“The night was fine and clear, bright overhead and dark on the water; calm wind and sea.”
So wrote Harold Lowe, Fifth Officer RMS Titanic, after the disastrous end to the maiden voyage. His words described the same scene 100 years later as we stood on the stern of the Balmoral and cast three wreaths into the sea.
It had been a strange sort of day – noticeably subdued compared to others, given that all minds were on the service that night. There were still some high spirits in evidence – the Australians (one of the largest contingents aboard) gathered at the stern with the memorial wreath sent by the Australian government, and while they were mindful of the solemnity of what the wreath represented as they were photographed, once the group broke up they were as blithe as any collection of Australians are when they get together.
As the day drew to a close, the skies were clear and there was only a fairly mild ocean swell. We sat in the Observatory Lounge to watch the sunset into which we sailed, remembering words such as those by the Reverend Harper a century ago about a similar sunset, when he said “it will be beautiful in the morning” – a morning he and many others on board Titanic would never see. My companion asked me the time – I glanced at my watch. “6.00 pm”. “Then a century ago, the bugle has just sounded for the first sitting at dinner,” he responded.
We dined, and then sat in at the Neptune Lounge for suite of Titanic music played by the Grupetto band. This quintet has provided one of the most moving aspects of this entire voyage – in the program it states that they play “in honour of the Titanic’s musicians”, and they have done them honour indeed. Not only with their musical talent and their evocative selection of music as played on that final voyage, but in the very evident respect they have for their historical counterparts. The music they played ranged from light classical to ragtime, as in between numbers a brief spoken narrative was given that traced the Titanic through her final hours. It concluded with an original composition in memory of that long lost ship.
At 11.40 pm the Captain made a ship wide announcement that we were over the wreck site, and requested two minutes silence to mark the moment of the collision.
I have rarely heard such stillness – in all that vessel, there was only the underlying sound of the ship’s machinery.
Then the name roll of the dead began, played on screens throughout the vessel, and spoken aloud in the two areas were the inside component of the service was held. At 1.00 pm we gathered in our designated area, the Neptune Lounge, as Commodore Ronald Warwick conducted the service. Following this, we filed out onto the stern.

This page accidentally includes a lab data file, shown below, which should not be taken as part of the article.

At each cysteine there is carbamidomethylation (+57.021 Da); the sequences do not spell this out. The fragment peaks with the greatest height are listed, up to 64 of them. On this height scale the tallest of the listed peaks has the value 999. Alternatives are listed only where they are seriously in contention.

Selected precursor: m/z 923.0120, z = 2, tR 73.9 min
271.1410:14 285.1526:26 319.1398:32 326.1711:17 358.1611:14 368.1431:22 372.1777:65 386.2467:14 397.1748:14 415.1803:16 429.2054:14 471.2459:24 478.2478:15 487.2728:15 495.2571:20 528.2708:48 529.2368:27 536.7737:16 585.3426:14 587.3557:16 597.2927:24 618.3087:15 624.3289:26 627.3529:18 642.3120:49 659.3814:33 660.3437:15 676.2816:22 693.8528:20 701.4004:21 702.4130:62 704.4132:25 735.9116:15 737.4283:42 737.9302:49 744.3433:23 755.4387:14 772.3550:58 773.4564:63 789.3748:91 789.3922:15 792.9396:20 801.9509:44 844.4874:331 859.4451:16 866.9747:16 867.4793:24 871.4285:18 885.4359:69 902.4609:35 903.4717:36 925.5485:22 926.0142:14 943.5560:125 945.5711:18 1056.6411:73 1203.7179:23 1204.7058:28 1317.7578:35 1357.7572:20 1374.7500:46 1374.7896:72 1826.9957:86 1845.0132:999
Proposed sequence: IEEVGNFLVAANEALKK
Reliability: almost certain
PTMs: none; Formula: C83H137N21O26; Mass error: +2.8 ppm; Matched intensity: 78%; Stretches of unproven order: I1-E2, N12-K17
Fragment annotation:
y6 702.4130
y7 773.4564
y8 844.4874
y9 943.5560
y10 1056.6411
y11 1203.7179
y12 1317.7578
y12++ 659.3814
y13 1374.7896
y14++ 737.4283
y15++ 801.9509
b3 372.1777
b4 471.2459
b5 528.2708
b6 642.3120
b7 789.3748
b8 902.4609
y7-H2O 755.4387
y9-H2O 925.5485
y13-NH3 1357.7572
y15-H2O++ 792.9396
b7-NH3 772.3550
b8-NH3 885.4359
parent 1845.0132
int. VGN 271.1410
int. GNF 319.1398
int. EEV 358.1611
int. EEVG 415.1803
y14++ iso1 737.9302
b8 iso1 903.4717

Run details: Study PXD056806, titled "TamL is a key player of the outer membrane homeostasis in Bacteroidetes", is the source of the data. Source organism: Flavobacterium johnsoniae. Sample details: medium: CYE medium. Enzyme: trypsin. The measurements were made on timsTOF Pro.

I found my glance kept flicking to my watch, comparing the times to what was happening a century ago – what lifeboat was being launched, what desperate wireless message for help was being cast into the night air, what was happening on the decks of the liner. It was being played out in memory in time with the historic event.
While not quite the eerie “mill pond” calmness of that night, it was still a remarkably calm, remarkably clear night with stars overhead. I only caught the rather sickly sliver of a moon after the service. Harold Lowe’s “dark on the water” gained a new meaning as I looked over the railing into the well of blackness, and imagined what it would be like to be launched into that in a lifeboat. At first the cold did not seem too excessive – quite mild, in fact. But the longer we stood on the decks, the more the chill seeped into us, as our hands turned numb and we began to shiver.
At 2.15 pm the service resumed. It was brief, simple and without mawkish excess. Commodore Warwick and the Revd Huw Mosford read their words of benediction, the wreaths were cast to the sea by one of the Balmoral’s crewmembers, and the Grupetto band played “Eternal Father Strong to Save” – as was played in services on board the Titanic the morning of April 14. It is a hymn which has a special resonance for many seafarers, and was heard in near absolute silence, accompanied only by an extraordinary Welsh tenor on board. The proceedings concluded with “Nearer, My God, To Thee” and I remembered how Harold Lowe and others who lived through that night associated it ever afterwards with those terrible hours.
Soon after we resumed our journey towards Halifax.